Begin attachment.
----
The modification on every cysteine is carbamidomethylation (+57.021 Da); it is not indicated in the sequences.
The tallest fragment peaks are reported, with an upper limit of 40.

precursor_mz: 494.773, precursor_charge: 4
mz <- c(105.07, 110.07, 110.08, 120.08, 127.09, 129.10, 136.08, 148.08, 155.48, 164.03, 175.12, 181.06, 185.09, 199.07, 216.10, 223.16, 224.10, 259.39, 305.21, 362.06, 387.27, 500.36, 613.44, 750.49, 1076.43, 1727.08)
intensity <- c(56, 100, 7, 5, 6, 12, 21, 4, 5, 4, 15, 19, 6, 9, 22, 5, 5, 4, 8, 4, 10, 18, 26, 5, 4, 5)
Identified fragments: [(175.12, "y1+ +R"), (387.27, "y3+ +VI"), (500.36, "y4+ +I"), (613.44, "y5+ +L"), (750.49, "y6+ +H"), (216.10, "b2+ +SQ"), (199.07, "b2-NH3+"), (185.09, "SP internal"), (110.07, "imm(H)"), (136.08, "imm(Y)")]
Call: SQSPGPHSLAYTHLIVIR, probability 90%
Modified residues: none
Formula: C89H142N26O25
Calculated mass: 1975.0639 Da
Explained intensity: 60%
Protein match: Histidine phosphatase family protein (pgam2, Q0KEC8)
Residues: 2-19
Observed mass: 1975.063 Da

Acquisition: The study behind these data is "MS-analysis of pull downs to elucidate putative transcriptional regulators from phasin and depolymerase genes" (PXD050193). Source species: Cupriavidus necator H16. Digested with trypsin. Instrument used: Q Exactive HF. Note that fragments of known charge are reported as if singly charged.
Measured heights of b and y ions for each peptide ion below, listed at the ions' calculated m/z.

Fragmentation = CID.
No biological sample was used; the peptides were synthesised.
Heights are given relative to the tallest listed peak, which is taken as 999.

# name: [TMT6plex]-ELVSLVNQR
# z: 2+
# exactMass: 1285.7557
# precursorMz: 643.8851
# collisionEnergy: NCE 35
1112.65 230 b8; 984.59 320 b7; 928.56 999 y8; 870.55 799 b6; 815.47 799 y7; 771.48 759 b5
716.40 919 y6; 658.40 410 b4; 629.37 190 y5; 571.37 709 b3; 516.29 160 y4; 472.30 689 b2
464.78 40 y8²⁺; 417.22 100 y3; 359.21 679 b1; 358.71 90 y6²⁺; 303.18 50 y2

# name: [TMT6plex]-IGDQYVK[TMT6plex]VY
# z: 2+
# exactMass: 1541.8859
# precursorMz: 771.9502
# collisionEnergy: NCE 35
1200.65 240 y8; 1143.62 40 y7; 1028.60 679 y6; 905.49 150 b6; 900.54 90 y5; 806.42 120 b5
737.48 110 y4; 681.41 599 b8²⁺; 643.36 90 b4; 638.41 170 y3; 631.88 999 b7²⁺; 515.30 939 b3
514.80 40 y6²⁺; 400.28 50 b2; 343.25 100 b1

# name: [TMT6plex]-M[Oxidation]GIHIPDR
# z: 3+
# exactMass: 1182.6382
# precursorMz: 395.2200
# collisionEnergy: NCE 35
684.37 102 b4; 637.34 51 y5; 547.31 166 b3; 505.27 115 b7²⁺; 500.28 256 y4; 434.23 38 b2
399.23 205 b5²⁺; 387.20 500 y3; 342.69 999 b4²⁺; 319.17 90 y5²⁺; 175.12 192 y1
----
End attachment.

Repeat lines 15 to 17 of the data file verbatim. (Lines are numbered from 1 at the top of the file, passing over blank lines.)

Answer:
Acquisition: The study behind these data is "MS-analysis of pull downs to elucidate putative transcriptional regulators from phasin and depolymerase genes" (PXD050193). Source species: Cupriavidus necator H16. Digested with trypsin. Instrument used: Q Exactive HF. Note that fragments of known charge are reported as if singly charged.
Measured heights of b and y ions for each peptide ion below, listed at the ions' calculated m/z.

Fragmentation = CID.